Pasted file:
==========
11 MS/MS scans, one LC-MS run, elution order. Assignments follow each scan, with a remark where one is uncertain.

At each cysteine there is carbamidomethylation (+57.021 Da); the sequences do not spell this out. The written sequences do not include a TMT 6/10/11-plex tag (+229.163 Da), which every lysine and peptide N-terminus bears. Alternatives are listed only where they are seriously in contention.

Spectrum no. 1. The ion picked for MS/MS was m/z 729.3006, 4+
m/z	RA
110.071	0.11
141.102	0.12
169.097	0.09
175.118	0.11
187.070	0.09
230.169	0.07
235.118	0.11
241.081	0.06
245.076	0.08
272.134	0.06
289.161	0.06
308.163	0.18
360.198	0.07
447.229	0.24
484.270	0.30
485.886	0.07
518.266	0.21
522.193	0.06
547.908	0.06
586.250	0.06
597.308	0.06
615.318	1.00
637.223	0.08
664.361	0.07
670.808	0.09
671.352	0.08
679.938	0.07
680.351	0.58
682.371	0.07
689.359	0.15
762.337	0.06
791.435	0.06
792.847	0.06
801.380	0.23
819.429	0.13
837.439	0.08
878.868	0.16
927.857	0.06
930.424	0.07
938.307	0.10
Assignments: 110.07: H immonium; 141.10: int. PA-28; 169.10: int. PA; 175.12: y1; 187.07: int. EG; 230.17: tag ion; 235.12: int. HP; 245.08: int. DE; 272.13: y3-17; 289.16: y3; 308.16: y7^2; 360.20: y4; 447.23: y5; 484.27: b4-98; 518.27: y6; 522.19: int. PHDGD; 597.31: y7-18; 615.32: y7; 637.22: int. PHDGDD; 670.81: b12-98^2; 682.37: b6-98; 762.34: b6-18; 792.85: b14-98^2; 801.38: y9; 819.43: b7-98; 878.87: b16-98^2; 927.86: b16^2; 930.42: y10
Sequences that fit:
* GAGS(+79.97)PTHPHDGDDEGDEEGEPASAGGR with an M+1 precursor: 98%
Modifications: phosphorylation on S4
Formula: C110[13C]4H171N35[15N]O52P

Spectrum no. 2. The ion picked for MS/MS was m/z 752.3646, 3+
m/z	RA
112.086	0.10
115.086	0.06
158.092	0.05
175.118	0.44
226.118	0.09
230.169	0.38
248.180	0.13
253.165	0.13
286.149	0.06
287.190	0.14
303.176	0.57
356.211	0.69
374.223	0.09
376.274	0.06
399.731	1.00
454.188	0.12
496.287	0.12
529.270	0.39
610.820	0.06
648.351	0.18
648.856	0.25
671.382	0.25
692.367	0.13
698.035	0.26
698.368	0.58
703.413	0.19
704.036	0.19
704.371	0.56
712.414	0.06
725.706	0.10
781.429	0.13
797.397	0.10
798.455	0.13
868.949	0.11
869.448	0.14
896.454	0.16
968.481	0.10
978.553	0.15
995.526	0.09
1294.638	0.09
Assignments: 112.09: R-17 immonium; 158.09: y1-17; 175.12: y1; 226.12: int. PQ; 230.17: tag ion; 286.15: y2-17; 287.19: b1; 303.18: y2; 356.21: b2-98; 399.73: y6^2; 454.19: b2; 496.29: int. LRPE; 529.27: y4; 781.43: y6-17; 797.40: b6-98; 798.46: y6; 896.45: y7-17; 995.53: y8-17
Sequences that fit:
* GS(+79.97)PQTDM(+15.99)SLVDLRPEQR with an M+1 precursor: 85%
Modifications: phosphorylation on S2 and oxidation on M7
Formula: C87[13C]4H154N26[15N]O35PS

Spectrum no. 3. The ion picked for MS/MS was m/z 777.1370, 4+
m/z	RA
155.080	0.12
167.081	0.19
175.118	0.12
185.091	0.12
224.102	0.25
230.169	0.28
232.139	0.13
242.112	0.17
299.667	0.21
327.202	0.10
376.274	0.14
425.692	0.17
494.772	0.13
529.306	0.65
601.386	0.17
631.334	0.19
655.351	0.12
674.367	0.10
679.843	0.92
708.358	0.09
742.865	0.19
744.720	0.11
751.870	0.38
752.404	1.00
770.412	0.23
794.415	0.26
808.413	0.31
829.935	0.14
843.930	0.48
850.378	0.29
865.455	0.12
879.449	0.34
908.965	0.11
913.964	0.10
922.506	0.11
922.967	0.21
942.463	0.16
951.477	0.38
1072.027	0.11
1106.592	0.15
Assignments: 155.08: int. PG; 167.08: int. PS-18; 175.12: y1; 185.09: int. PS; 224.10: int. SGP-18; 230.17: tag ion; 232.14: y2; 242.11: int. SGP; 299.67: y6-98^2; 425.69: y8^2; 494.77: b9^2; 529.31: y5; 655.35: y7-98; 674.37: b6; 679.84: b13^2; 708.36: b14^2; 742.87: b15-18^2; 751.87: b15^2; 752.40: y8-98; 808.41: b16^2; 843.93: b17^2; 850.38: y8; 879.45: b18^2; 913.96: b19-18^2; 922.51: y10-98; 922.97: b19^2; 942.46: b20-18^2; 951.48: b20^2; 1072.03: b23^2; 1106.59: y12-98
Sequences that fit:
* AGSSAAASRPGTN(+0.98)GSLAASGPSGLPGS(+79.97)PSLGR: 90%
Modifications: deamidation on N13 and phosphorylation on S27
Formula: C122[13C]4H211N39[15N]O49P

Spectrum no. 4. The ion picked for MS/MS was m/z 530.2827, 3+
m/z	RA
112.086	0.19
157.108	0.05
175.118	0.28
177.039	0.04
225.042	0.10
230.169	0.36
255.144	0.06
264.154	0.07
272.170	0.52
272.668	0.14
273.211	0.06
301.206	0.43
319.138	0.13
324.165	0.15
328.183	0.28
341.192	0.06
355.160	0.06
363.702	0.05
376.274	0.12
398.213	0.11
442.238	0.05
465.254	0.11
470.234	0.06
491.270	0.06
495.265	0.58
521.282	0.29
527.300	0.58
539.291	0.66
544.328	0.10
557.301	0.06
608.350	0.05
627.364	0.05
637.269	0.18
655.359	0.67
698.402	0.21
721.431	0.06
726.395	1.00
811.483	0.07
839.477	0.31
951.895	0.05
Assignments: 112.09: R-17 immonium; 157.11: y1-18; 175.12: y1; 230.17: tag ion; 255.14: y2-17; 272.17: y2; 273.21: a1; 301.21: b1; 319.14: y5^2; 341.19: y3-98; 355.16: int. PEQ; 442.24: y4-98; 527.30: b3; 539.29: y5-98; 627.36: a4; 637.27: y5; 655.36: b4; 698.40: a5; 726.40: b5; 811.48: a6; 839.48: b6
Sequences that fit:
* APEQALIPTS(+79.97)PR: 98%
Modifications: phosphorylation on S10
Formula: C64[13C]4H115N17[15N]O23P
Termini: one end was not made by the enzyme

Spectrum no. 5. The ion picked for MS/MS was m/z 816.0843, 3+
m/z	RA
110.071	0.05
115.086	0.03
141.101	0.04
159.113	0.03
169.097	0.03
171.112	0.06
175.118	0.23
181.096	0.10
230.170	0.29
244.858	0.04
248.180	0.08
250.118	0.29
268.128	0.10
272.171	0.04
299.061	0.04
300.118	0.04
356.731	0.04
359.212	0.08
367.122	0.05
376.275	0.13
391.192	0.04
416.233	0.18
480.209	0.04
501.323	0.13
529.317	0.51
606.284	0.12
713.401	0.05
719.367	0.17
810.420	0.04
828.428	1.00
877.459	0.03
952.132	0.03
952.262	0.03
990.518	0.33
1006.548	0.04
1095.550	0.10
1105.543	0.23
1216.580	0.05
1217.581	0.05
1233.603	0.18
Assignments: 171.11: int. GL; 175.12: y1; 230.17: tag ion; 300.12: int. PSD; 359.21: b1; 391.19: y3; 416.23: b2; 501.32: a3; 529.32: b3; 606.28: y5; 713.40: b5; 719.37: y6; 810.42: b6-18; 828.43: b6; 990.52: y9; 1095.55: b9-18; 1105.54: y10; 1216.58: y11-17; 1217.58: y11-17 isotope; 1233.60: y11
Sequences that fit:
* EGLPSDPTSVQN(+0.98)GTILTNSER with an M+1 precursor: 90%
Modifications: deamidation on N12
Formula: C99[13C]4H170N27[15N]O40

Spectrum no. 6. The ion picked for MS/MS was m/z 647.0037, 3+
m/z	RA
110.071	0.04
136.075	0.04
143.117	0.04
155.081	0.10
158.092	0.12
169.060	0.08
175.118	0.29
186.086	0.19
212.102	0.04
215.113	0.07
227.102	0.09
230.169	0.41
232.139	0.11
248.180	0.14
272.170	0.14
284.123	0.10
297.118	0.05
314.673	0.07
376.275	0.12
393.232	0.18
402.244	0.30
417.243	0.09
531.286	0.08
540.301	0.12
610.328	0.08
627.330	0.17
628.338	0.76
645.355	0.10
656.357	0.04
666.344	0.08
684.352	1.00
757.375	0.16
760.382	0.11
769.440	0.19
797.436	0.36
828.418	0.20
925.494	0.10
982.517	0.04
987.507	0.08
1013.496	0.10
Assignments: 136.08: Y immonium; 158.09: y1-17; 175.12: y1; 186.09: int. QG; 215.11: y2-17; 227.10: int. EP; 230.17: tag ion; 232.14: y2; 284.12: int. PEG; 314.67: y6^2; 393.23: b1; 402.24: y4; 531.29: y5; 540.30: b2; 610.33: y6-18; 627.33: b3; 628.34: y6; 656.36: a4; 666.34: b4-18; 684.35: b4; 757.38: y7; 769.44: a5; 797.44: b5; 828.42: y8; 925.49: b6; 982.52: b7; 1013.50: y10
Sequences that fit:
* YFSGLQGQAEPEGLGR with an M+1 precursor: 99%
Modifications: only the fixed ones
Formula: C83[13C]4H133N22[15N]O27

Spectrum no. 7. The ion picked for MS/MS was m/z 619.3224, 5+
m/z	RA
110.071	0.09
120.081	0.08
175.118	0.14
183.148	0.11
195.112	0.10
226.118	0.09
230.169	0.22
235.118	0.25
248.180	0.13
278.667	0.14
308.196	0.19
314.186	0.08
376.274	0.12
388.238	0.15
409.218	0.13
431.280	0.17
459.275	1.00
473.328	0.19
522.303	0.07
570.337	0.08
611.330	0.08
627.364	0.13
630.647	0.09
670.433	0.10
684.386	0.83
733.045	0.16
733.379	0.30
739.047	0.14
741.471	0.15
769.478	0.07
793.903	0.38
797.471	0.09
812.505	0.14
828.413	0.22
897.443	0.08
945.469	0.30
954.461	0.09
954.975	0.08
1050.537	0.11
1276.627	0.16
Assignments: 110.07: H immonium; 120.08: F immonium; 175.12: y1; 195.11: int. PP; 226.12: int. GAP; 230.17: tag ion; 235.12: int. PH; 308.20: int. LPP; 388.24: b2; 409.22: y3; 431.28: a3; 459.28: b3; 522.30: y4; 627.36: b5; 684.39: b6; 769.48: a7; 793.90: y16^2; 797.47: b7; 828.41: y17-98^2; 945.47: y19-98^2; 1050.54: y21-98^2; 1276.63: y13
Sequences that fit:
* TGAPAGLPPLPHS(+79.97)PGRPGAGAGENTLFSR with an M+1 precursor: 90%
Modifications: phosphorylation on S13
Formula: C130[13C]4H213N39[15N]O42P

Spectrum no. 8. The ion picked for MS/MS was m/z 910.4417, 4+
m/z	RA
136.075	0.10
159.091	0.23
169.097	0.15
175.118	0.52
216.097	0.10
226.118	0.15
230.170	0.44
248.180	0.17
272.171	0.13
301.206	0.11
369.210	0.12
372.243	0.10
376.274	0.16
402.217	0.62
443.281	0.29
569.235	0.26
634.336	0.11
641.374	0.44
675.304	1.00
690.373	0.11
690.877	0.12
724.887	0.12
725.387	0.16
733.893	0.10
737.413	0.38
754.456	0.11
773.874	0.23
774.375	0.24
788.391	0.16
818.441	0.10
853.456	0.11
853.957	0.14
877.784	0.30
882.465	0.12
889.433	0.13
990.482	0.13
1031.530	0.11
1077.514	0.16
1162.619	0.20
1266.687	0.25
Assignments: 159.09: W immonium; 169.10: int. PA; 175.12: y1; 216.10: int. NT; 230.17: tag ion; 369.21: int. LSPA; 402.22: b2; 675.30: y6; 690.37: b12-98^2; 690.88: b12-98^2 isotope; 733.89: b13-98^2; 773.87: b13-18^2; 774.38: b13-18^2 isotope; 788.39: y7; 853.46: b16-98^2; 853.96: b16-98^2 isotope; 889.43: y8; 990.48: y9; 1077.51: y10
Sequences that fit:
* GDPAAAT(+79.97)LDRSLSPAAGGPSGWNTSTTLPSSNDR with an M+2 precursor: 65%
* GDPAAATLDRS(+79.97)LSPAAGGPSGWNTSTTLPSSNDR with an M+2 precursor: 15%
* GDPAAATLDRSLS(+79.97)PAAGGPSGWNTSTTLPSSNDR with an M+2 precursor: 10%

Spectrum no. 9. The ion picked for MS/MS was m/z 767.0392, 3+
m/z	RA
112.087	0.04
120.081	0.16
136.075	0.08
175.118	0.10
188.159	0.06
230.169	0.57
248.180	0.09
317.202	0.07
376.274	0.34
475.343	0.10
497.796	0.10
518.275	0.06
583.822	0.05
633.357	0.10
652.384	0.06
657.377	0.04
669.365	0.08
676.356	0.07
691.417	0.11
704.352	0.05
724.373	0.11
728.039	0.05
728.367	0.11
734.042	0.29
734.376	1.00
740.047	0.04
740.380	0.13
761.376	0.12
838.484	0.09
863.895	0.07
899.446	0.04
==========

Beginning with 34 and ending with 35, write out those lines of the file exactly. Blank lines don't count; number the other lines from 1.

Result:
689.359	0.15
762.337	0.06